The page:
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Postcards from China

Part two: The value of innovative medical education in China

When conducting business in China, forming good relationships or guanxi with influential people often makes the difference between success and failure.

Relationship building is especially important for pharmaceutical companies, whose product performance, further to a demonstration of efficacy and safety (and increasingly, a favourable cost profile), may rise or fall based on the quality of relationships built with the key stakeholders who are critical to product success.

While a host of stakeholders need to be engaged in order to maximise the potential of a product, the emphasis in most markets is still on forming relationships with prescribing physicians. China is no exception. And yet guanxi is not enough. In a country weighed down by disparate levels of access to care, an ageing population, a dramatic rise in the burden of chronic disease and massively overburdened physicians, training new doctors and enhancing the education level of the current 2.4 million registered doctors is a critical task for the government and one in which the pharmaceutical industry can play an important role.

Consider this: by 2030, 16 per cent of China's population will be over 65 years old, growing to one in every four people by 2050. This demographic shift is already having a huge impact on the number of people living with hypertension, cancer, infectious disease, chronic obstructive pulmonary disease and diabetes. Indeed, China now has the world's largest diabetic population with over 92 million people – one in every 10 adults – diagnosed, and cardiovascular disease events are predicted to double in number in urban areas by 2030 (compared with 2010).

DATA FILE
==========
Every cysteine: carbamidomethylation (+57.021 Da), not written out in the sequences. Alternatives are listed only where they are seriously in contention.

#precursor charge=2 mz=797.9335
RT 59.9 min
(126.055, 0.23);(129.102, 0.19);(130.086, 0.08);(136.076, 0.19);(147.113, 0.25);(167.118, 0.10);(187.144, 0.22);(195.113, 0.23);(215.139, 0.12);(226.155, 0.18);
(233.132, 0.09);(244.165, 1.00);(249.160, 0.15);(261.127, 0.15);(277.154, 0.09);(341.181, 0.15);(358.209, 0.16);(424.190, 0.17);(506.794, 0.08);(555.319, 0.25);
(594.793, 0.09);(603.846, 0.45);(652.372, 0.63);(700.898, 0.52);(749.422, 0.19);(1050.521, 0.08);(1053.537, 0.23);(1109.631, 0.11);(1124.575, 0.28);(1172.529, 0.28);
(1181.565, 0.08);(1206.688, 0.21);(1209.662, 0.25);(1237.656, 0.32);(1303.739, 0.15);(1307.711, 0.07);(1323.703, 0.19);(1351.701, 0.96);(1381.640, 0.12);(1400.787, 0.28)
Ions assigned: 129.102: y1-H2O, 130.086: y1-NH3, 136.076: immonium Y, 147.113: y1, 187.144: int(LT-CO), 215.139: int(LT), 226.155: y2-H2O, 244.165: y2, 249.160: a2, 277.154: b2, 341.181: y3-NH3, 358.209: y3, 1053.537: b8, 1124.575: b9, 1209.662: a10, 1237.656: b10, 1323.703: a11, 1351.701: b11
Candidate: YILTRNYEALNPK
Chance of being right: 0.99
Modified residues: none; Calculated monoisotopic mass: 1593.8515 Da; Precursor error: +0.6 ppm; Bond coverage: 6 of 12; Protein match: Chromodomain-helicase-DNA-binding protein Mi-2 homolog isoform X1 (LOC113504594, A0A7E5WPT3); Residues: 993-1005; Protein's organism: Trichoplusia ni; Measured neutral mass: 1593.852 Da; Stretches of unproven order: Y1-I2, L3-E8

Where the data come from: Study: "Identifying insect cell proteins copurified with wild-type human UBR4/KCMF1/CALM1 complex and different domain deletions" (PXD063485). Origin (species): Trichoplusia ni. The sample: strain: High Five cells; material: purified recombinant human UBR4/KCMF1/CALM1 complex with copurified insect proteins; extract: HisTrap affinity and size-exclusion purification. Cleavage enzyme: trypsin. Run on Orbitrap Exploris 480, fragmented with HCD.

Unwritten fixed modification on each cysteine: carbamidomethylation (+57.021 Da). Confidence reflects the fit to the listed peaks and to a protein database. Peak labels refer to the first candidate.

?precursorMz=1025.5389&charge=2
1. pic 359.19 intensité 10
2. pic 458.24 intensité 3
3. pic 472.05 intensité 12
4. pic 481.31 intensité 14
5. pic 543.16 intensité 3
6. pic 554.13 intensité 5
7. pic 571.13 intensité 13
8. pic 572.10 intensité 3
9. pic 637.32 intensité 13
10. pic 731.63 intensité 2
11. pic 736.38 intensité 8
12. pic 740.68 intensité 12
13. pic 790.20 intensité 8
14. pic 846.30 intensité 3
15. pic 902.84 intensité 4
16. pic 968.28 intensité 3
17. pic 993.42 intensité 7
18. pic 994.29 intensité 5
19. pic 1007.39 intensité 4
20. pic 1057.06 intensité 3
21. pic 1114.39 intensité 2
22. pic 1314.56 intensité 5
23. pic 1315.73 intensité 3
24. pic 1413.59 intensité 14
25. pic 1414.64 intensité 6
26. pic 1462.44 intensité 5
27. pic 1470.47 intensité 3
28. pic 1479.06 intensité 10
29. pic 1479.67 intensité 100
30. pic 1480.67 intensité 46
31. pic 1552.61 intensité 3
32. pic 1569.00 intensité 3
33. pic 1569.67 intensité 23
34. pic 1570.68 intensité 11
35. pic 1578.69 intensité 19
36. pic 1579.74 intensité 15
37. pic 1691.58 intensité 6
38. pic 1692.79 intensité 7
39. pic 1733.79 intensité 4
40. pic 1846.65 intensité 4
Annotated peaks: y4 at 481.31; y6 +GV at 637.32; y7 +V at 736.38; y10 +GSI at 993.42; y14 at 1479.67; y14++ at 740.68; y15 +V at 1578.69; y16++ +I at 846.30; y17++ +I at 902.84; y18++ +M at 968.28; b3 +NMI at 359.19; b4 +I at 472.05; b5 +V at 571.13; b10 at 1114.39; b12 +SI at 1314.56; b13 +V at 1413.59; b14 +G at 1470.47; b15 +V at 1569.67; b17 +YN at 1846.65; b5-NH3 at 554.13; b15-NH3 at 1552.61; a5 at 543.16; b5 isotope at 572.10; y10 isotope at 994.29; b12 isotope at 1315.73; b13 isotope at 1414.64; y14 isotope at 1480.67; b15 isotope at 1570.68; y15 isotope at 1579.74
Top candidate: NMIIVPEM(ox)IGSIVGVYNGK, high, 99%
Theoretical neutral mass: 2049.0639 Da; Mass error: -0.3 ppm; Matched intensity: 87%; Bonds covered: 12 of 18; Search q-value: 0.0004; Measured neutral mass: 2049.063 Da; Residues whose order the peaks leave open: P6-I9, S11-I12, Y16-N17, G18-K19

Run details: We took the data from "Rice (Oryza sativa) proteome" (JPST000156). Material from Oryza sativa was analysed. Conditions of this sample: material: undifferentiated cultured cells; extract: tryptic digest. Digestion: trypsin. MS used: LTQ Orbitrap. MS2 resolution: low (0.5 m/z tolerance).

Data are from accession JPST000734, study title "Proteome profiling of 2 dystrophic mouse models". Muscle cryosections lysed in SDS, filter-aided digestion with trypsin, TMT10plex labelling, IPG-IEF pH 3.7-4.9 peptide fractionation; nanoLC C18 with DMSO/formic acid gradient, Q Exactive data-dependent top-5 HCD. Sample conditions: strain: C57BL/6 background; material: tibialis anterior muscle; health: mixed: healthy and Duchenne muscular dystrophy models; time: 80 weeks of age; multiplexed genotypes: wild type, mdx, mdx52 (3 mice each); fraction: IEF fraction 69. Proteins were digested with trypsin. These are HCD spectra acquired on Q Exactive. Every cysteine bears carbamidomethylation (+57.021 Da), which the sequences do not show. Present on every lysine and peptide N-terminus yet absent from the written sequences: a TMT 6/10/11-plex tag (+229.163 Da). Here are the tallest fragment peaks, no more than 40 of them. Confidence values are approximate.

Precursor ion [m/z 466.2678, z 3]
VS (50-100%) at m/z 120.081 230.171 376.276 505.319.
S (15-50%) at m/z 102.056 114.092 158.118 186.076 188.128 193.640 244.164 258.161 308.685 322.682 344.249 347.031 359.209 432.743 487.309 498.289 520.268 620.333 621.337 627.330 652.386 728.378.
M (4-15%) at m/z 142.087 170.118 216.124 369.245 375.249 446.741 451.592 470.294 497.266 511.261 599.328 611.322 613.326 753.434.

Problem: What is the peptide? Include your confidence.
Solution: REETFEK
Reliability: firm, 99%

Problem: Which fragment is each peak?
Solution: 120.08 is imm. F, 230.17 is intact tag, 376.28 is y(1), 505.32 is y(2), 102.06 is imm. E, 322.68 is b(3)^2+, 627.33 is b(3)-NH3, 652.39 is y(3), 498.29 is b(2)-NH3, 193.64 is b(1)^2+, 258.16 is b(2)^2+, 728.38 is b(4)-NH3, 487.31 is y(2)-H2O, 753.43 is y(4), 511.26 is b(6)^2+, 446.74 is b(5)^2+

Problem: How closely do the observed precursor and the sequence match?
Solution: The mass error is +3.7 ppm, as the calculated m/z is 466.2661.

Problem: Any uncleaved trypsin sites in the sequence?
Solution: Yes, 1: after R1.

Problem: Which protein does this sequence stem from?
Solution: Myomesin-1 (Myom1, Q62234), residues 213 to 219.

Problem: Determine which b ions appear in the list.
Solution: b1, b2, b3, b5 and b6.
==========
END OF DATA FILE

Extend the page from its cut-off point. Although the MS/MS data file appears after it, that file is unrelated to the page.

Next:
Through innovative and effective medical education programmes, which support the physicians tackling these diseases – by enhancing their knowledge in key therapeutic areas; introducing innovative methods for disease prevention; and sharing research into the newest treatments to enable selection of the most appropriate therapies for China's patients – industry can be part of the government's effort to manage disease and improve health outcomes across the population.

Medical education can take multiple forms

The most successful medical education programmes are more often than not non-promotional in nature, driven by a clear unmet clinical need and aligned with government priorities. Targeted to the healthcare professionals that need them the most (which may not always be the primary prescriber), any medical education effort should be underpinned by input and endorsement from the local medical community, often a multidisciplinary faculty providing this from the perspective of specialist care, primary care, nursing and the patient.

Once content and focus are defined, channels and formats with which to reach your target audience range from relatively small groups in compelling live meetings, to stand-alone meetings and congress activities that reach larger numbers, through to traditional train-the-trainer models and web-based, e-learning or virtual meetings which create communities that can reach and engage physicians across the country.